I’ve just finished reading Richards’ autobiography, Life. The book is entertaining from start to finish, and many of the phrases it contains are as memorable as Richard’s guitar riffs. It’s one of the most compelling and engaging pieces of writing I’ve read in a long time.
Here are some observations on Keith’s writing style that you may like to absorb into your own copywriting or blogging.
Write in your own voice
If you’ve ever listened to ‘Keef’ being interviewed, you’ll know he has a very unique way of speaking. This comes through in his writing: throughout the book, you can almost hear his trademark coughs, guttural throat clearing and wheezy smokers’ laugh. By adopting his natural tone of voice, Keith’s personality shines through. On the other hand, if you try to sound like someone you aren’t, you’ll always sound phony.
Don’t pull punches
Keith is exceptionally upfront. His descriptions of band members, fans, friends, and his own drug addiction are direct and certainly not sugarcoated. He doesn’t bother much with qualifiers and modifiers. He calls John Lennon a ‘silly sod’ and Truman Capote a ‘snooty whiner.’ He describes his long-time mate, Mick Jagger, as an insecure, egotistical and promiscuous social climber, someone who has few scruples, and a ‘tiny todger’ to boot. This is someone he still works with! But, why not? If you’re going to express a view, you might as well be direct. He’s also brutally honest about his own drug use and dereliction of duty as a father and husband.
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Bloggers write because they’re interested in a particular subject. That’s obvious. But I often come away with an impression of detachment. As though being seen to be too keen is not cool.
Not Keith. He clearly loves his music, be it blues, rock or country, and he’s not afraid to show it. As he writes: ‘Music was a far bigger drug than smack. I could quit smack but I couldn’t quit music’.
For me one of book’s best parts is when he talks about tuning his guitar using the open tuning method – something I knew absolutely nothing about and would have expected to find boring. Despite the fact he goes into great detail, my attention was captured by his passion and the fact that he explains the benefits of open tuning in everyday language, without getting bogged down with technical terminology. Plus, he brings the topic to life by sharing examples of how this tuning method enabled him to create his signature guitar sounds.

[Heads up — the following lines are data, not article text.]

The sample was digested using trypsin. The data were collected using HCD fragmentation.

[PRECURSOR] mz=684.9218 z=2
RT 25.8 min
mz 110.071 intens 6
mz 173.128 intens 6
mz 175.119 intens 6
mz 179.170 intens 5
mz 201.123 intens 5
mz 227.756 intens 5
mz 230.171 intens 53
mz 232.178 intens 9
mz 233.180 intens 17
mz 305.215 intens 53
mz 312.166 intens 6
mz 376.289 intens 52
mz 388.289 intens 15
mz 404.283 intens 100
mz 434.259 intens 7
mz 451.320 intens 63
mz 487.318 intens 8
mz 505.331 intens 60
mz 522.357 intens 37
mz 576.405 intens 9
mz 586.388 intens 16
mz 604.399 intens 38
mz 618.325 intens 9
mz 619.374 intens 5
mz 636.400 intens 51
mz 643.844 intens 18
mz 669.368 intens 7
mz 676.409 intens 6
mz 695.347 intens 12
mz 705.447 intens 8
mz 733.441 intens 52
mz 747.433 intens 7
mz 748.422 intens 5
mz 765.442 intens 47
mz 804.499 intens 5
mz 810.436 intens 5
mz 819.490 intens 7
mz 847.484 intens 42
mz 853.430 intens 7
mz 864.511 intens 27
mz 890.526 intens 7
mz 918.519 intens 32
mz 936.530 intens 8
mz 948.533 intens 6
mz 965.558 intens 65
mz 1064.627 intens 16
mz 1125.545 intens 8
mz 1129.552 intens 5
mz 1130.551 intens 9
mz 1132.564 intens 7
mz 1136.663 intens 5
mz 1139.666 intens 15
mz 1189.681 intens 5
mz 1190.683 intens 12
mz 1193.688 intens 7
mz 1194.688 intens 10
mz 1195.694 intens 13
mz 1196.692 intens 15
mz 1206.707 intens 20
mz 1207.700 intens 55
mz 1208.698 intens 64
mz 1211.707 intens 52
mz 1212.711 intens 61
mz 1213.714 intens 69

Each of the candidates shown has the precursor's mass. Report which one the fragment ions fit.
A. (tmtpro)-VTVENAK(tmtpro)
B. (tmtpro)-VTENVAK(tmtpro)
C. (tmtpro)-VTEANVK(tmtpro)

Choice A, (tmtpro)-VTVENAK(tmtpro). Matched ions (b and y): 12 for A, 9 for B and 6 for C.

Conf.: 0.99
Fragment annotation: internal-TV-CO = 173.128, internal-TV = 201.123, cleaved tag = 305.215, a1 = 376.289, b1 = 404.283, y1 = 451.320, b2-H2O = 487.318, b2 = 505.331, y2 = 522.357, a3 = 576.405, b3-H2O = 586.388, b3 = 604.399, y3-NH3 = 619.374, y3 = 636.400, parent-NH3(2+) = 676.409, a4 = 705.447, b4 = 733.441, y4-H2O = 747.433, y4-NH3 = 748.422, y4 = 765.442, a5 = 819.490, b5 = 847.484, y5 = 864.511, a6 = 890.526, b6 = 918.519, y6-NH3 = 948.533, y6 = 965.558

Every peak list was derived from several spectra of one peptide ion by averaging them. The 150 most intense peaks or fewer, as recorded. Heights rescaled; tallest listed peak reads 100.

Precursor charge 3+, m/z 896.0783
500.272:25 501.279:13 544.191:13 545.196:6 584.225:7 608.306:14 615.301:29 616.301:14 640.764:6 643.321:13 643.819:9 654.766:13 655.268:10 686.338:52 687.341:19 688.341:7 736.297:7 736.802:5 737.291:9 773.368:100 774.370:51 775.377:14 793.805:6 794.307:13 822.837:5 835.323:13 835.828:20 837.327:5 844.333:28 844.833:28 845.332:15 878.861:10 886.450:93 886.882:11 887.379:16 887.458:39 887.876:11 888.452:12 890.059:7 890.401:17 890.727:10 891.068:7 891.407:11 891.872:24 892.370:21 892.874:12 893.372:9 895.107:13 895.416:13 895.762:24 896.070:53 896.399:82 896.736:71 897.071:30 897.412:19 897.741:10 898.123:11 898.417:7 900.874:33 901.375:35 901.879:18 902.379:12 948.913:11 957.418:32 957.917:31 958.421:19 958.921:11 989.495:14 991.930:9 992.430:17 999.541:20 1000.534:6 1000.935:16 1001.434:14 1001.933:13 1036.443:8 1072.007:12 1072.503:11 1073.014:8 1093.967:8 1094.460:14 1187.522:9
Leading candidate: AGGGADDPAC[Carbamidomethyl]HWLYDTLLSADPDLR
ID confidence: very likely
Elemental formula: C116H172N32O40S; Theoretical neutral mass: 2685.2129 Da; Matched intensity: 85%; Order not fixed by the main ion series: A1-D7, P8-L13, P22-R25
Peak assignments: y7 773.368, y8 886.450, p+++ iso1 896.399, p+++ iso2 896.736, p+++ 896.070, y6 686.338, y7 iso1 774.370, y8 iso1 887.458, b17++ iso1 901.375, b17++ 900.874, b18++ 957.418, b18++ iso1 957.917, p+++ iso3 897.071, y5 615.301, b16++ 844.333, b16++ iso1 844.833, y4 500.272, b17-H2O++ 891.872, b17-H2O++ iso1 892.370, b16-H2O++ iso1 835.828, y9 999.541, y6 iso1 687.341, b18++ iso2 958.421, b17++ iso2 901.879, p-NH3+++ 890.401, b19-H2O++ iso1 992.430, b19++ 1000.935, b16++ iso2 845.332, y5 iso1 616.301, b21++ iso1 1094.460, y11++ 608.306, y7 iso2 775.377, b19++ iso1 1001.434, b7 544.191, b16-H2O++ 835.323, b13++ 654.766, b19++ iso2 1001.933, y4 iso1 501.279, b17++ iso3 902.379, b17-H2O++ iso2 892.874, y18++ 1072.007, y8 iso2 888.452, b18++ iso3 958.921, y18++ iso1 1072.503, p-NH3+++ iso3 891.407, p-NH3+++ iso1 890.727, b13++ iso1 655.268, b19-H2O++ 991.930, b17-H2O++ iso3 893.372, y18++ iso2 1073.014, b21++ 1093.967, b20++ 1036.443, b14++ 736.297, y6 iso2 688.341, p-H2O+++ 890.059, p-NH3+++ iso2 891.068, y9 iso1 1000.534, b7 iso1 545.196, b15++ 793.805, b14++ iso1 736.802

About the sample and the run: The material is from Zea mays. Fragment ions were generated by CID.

He may be an exceptional guitarist but I think Keith missed his other true calling: the man would have made a great comedian.
Whether he’s describing one of his many drug busts or having a go at Jagger, the way he explains things and the unique phrases he uses conjure up funny images that make you smile. For example, he describes his wife, Patti Hansen, as ‘smart, caring, thoughtful and a very hot horizontal consideration’.
Give credit where it’s due
Keith may live life with his own characteristic version of a John Wayne-like swagger, but he’s generous in his praise of others and gives proper credit to fellow musicians and those who he learned from. For example, he explains how the Beatles paved the way for the Rolling Stones; how he stole every lick he’s ever played from Chuck Berry, and how he was in awe of one time Rolling Stone member Mick Taylor’s guitar playing.
Tell a story
One of the best ways to explain a complex matter is to wrap your explanation in a story your readers can understand. For example you might set the scene using words or phrases like ‘Imagine that…’ and then follow up with an everyday situation that the reader can relate to. The use of these types of vivid stories is what makes Life such a good read.
Can you see any opportunities to employ some of Keith’s techniques into your own writing? Please share your copywriting tips with us below. Go on. You know we ain’t too proud to beg.